U.S. veterans treated to Purple Heart Anglers fishing trip on Donner Lake
Randy Houston, founder and president of Purple Heart Anglers, finds it ironic when he receives a “thank you” from a U.S. military veteran.
It happened again this past Sunday, when Houston’s nonprofit organization hosted a fishing outing with a group of veterans on Donner Lake.
“A lot of the Vietnam vets have told me that it’s the thank you that they never got. It’s touching. It has had a profound effect on me. When I’ve got a guy in a wheelchair telling me thank you for what I’m doing, after he was shot while protecting us and our freedom, it feels backwards,” Houston said.
The younger brother of a Vietnam vet, Houston started Purple Heart Anglers in 2009 to help aid in the healing of disable veterans through supported fishing and hunting trips.
He rounds up veterans who are interested in such outdoor ventures and organizes the events, which take place across the state and beyond. Recruiting is not difficult, as Purple Heart Anglers, a 501 © 3 nonprofit, covers all the costs and logistics.
“They (the vets) think it’s a pretty good deal,” said Houston, who lives near Half Moon Bay. “Usually the question, ‘Do you like to fish, hunt or eat?’ is not a hard one for these guys to answer. And that’s all we do. We don’t do any politics and we don’t do therapy.”
The Donner Lake fishing trip is the latest addition to the Purple Heart Anglers calendar.
Marc Christophel, who operates Christophel’s Guide service on Donner Lake, helped Houston organize the Truckee event after volunteering his boat for a fishing trip on Collins Lake this past March. He posted a call for volunteers on his website and was pleasantly surprised with the result.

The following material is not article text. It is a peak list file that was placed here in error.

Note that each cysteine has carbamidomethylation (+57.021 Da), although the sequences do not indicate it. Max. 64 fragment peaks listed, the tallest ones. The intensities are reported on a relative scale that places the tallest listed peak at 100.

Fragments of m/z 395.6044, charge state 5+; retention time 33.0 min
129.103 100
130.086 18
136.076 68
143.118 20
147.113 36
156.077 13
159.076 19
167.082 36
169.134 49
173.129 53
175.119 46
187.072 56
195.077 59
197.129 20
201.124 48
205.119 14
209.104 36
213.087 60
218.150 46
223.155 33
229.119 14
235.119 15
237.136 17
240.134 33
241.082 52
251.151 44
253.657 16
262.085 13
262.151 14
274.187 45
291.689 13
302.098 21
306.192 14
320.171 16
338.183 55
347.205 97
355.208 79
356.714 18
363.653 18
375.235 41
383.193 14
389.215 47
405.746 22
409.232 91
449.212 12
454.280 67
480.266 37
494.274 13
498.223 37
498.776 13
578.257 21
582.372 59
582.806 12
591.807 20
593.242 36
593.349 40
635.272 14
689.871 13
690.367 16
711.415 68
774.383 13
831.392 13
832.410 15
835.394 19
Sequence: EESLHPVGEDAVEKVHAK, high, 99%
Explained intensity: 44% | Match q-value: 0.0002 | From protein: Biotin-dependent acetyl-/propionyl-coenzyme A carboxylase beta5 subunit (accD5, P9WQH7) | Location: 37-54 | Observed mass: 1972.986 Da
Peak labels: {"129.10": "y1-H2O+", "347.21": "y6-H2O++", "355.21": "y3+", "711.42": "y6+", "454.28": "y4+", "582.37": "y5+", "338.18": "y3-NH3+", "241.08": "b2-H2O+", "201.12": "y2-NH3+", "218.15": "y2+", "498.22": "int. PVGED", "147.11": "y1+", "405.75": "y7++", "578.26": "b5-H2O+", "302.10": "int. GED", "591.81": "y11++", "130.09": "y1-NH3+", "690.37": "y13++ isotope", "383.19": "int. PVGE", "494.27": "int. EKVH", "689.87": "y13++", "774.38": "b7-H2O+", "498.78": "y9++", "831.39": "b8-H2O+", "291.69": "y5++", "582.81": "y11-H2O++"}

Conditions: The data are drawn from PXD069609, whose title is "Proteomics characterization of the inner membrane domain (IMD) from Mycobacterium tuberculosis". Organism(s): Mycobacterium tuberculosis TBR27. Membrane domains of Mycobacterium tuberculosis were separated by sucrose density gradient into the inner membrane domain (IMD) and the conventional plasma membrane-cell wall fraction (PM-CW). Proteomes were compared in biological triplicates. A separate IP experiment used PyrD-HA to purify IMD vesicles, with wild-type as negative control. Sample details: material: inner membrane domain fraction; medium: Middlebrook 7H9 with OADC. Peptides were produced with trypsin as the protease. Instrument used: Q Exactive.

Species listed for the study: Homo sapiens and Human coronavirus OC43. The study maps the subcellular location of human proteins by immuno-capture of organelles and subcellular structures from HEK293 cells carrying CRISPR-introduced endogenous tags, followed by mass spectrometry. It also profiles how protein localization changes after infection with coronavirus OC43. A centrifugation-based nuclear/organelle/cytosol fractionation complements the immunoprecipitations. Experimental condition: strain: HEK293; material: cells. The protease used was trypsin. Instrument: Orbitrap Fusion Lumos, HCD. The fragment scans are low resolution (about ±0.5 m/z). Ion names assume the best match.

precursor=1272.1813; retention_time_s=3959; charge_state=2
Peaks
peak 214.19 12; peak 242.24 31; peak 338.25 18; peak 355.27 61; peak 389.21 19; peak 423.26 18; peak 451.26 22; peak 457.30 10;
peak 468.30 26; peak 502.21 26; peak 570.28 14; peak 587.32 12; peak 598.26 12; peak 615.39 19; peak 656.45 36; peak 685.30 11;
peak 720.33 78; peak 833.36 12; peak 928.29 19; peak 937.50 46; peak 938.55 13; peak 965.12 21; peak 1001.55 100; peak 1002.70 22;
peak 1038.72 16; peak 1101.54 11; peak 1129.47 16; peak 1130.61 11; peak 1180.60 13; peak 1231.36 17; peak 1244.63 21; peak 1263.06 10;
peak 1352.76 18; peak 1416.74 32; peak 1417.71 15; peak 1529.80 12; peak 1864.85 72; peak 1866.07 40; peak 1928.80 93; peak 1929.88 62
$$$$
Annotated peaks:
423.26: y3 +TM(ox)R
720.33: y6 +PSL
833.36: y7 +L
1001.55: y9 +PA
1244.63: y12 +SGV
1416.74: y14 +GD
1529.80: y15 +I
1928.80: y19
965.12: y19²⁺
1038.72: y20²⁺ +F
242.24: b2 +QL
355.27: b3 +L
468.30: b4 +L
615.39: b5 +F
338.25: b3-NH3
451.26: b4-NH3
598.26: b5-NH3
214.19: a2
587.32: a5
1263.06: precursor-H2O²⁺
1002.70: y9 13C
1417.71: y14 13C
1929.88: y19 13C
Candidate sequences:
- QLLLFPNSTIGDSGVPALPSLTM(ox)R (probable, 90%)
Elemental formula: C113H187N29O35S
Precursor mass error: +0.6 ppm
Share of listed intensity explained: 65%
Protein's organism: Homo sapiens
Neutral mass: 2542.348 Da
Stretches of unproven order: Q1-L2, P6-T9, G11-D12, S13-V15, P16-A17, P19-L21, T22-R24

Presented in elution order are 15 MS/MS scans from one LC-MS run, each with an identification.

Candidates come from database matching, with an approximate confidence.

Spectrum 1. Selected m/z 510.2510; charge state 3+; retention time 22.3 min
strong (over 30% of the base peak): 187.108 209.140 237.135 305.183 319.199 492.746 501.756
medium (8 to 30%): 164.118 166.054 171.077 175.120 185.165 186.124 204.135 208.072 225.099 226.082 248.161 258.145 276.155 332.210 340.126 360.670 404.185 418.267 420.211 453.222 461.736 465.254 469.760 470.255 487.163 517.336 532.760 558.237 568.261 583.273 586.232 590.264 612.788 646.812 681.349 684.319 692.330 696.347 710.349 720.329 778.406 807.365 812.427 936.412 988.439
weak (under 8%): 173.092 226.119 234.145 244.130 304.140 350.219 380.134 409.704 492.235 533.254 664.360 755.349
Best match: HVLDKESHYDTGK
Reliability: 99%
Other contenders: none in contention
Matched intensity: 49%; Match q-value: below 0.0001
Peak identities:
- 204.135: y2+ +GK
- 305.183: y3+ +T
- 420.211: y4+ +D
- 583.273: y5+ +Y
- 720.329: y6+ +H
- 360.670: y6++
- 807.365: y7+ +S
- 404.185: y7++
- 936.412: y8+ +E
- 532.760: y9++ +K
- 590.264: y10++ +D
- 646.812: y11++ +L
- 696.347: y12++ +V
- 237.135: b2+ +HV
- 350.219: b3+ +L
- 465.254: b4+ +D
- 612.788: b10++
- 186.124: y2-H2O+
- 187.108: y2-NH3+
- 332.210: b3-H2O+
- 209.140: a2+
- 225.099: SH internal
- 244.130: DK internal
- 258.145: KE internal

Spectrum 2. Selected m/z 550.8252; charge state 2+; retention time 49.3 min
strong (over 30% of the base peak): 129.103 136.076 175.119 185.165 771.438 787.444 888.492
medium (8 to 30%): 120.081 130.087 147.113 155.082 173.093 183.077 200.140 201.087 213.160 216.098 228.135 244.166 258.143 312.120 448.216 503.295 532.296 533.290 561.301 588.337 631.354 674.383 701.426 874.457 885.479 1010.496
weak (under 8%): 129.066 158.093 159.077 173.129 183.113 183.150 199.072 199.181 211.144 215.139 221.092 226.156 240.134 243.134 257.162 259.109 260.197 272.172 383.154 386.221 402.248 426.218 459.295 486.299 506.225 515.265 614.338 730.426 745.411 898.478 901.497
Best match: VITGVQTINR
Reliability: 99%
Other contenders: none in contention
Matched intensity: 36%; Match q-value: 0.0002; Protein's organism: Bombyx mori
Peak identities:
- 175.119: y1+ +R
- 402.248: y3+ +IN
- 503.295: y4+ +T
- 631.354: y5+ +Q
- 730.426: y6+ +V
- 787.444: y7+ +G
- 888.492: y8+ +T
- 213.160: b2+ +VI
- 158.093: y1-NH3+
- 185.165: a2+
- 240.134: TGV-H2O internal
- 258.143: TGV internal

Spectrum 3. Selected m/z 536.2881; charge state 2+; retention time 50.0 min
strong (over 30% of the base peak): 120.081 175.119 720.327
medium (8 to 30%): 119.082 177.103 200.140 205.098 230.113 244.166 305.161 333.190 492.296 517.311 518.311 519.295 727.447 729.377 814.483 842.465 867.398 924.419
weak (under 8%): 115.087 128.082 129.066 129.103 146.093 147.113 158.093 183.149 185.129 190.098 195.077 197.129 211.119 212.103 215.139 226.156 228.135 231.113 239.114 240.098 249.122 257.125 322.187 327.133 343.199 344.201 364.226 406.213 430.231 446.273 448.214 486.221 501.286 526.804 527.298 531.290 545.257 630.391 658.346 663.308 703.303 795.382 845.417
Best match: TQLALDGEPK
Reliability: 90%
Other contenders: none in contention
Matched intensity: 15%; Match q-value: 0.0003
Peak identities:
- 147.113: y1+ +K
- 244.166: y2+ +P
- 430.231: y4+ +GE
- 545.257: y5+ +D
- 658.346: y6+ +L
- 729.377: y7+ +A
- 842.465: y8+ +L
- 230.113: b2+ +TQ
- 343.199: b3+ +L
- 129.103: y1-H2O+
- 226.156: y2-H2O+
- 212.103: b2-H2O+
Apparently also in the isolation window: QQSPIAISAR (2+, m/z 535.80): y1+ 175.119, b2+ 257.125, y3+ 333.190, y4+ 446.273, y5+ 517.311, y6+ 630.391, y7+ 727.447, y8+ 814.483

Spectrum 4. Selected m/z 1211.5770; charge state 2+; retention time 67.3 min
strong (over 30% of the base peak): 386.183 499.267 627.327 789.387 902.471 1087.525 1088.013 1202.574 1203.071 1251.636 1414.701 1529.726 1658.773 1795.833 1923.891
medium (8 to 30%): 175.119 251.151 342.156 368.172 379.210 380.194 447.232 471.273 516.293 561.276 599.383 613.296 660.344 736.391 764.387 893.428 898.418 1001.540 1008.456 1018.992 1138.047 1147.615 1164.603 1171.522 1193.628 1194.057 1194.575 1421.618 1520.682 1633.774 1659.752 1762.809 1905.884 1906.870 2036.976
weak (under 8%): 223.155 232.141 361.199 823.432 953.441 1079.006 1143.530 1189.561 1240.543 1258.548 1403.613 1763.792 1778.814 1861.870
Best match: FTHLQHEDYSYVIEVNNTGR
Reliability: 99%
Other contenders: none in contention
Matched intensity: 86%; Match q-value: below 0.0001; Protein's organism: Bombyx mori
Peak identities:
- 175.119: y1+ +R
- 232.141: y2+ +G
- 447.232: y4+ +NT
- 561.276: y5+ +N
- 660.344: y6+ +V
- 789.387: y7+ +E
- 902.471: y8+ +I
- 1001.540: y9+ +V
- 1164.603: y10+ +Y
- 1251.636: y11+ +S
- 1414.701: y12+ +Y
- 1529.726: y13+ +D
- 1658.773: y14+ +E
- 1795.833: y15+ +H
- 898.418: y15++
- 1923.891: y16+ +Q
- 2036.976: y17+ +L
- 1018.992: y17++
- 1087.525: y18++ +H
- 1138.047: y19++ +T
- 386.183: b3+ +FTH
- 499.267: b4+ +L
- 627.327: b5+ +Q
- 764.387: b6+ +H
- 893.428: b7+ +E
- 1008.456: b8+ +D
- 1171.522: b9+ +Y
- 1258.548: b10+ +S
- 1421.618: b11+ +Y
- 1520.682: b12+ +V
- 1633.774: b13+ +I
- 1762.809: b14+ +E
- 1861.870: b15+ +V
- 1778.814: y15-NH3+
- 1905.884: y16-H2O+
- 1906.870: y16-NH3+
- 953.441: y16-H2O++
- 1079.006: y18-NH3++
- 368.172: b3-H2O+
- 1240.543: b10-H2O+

“We had all the volunteer boats lined up within 24 hours. It was really rewarding to see how our community responded,” said Christophel, adding that many local entities donated to the event, including the Truckee-Donner Recreation & Park District, which covered the cost of boat inspections and launch fees. Other businesses and individuals donated lures and food for a post-fishing barbecue at West End Beach.
The fishing was a bit slow — due in part to a nearly full moon — but that’s beside the point of Purple Heart Anglers’ mission.
“It’s not as much about the fishing as it is about the relationships and talking with these guys and hearing their stories,” Christophel said. “It’s about showing our appreciation for what they’ve done. They’re heroes in my opinion.”
Both Christophel and Houston said the Donner Lake outing will not be the last. They kept it small for the inaugural year, with about 10 veterans and a few of their family members, but hope to expand it to include more boats and participants in the future.
For more information about Purple Heart Anglers, visit the organization’s website.